Are you refering to Local Control Networks over Ethernet? I have found
that those give plenty of warning as one can see the number of collisions
and missed packets go up as devices are added. I have found that most
PLCs are too slow to overload the network. The Control Logix and Ethernet
I/P is another story, but there is documentation provided by Rockwell that
tells one how to calculate the system through put in packets per second.
Recovery can be done by reducing the packet rate on offending modules.
The most common are HMIs that request data for items that are not on the
screen and at too fast a rate. Recovery can be instantaneous.
Another problem is trying to communicate with device that aren't on the bus.
This can use up connections and queue space that cause problems. It is best
to disable connections to devices that aren't responding to avoid this.
I have seen a Ethernet NIC fail in such a way that it continually tried
to transmit on a network which existed for HMI's/data collection.
Obviously this "broadcast storm" brought the network to a halt. It's the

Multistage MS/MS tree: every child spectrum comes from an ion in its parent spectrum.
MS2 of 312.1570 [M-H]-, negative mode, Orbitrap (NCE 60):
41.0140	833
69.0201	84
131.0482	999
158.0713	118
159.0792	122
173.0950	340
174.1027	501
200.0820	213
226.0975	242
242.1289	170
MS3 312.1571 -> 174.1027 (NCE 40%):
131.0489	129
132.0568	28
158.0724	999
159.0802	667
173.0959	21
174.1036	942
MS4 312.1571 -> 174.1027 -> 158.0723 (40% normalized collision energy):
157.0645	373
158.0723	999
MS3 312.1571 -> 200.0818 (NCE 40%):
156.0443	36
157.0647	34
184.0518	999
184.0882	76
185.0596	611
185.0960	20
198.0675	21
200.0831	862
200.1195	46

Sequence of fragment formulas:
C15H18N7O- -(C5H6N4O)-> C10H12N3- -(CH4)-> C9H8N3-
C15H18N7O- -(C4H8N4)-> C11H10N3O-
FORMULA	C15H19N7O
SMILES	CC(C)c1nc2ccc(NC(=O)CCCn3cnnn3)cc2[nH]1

only time I've seen a NIC (any kind of NIC, be it DH+, Modbus, or
Ethernet) fail. And it was sudden, with no warning.
How many nodes were on the LCN? How does the network run? Is it CSMA/CD?
Or deterministic? If we're going to be able to help you you'll have to
be able to give details about this Honeywell network. I'd guess your
problem was a "screamer" (bad NIC), but I've also seen sloppy HMI
projects that were looking for non-existent nodes or bad data locations
dramatically increase network traffic. Were any changes to the network
or program(s) made prior to the storm?
I have seen when the bandwidth got too high for LCN's. The data just
never got from one space to another, leaving lots of question marks on the
screens as everything timed out. It was a mess. I can provide some
references in private to you if you would like to chat with the fellows who
worked it out.
I have also seen one other problem with LCN's. It seems that they hum.
Nothing musical, but they hum at the same frequency a female rat hums when
she is in estrus. Male rats will mount her and bite her behind the ear
during the encounter. At any rate, rats, especially, um, excited ones,
aren't too picky, and quickly mounted the cable and bit it. Since the sound
was then loudest where he bit it, he returned several times until he had
chewed completely around one cable and almost completely around the backup.
That was one busy rat. The LCN cable was chewed down to the central wire
(it's really just a big coax cable). Once he got far enough on the backup,
everything went down.